Current management and use of oral immunotherapy in the United States for patients with peanut allergy
Peanut allergy is a major health burden in the United States. Treatment is limited to avoidance and acute reaction management. No drug or medical product is approved for use as a peanut oral immunotherapy (POIT) agent.
To examine peanut allergy diagnosis and treatment, peanut challenge protocols, nonpublished POIT approaches, POIT practice requirements and logistical considerations, and barriers to providing POIT.
Qualitative in-depth telephonic interviews were conducted with 34 allergists and nurse food allergy specialists across the United States between April and June 2016. Interviewed clinicians managed > 100 patients with peanut allergy per year; 50% of the interviewed allergists offered POIT in clinical studies or used self-developed approaches.
The physicians consistently reported conducting food challenges in 5‐10% of patients to confirm a peanut allergy diagnosis. The allergists who offered POIT described using a variety of approaches. Areas of divergence included patient selection (ages, 4‐7 years), peanut material (crushed peanuts, peanut flour, peanut protein, peanut butter, peanut extract), starting and ending doses, and updosing intervals (1 to 2 weeks). Generally, POIT administration and observation occupied an examination room for up to 2 hours; some practices reported accommodating 2 to 5 patients who received POIT simultaneously. Among physicians who did not offer POIT, barriers included medicolegal risks and the lack of a U.S. Food and Drug Administration (FDA) approved therapy.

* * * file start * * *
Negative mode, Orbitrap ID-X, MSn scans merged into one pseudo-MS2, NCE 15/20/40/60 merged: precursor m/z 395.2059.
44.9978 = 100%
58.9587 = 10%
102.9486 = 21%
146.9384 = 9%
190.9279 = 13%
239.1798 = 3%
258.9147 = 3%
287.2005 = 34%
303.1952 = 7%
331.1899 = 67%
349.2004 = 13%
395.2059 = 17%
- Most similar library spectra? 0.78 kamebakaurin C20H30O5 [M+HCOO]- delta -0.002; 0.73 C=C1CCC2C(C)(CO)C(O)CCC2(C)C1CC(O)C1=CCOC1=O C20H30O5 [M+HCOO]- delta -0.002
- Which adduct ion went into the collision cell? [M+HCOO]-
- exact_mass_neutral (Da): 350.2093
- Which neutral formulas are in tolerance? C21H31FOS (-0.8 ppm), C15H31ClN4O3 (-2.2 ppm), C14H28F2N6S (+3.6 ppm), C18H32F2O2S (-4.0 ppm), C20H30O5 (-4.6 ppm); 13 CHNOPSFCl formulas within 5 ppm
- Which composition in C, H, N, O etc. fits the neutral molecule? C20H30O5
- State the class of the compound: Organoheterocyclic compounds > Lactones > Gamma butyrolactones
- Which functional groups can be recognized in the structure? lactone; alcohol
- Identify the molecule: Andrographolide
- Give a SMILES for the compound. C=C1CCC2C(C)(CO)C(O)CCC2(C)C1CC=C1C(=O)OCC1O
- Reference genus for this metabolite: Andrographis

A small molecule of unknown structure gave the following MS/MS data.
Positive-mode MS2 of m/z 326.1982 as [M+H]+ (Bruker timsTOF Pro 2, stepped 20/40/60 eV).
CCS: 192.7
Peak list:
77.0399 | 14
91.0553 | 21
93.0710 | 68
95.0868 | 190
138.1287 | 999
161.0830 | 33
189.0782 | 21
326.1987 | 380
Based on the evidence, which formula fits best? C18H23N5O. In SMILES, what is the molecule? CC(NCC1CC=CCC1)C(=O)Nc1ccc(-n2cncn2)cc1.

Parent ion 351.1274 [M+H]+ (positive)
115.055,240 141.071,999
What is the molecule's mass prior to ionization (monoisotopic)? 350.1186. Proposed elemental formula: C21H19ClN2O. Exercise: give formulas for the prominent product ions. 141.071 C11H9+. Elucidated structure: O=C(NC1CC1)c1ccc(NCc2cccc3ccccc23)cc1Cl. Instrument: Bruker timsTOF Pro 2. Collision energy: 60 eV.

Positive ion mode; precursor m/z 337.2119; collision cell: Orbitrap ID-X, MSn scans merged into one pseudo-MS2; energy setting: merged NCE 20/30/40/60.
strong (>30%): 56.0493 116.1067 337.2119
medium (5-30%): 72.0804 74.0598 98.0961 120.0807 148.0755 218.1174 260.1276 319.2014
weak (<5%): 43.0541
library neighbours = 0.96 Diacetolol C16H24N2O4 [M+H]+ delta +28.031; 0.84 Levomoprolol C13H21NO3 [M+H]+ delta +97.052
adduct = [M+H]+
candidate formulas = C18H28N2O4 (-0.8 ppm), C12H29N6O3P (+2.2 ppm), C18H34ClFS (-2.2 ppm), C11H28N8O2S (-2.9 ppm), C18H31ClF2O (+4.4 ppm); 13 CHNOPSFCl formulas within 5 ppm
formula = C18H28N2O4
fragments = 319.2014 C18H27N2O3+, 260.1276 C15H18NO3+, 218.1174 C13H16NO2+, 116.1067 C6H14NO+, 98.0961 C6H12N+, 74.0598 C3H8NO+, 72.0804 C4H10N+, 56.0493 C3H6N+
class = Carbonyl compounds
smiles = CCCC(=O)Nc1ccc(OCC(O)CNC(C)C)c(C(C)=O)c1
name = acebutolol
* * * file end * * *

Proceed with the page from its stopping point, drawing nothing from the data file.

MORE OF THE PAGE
Although POIT is currently not supported in treatment guidelines, some allergists have developed experimental POIT approaches to support patient needs. In the absence of a product that has approval by the FDA, European Medicines Agency (EMA) or other national competent authority, substantial variability in POIT approaches exists. Although logistical factors are not major obstacles to adoption, POIT dose preparation can be perceived as burdensome, and observation requires a dedicated staff. All the physicians interviewed suggested a need for effective, FDA-approved, disease-modifying treatments.
Document Type: Research Article
Affiliations: 1: From the Department of Pediatrics, Medical College of Georgia at Augusta University, Augusta, Georgia; 2: ASTHMA Inc Clinical Research Center, Morrisville, North Carolina; 3: Northwest Asthma & Allergy Center, Seattle, Washington; 4: Aimmune Therapeutics, Brisbane, California; 5: 6: 7: University of Tennessee/ LeBonheur Children's Hospital, Memphis, Tennessee
Publication date: July 1, 2019
This article was made available online on May 23, 2019 as a Fast Track article with title: "Current management and use of oral immunotherapy in the United States for patients with peanut allergy".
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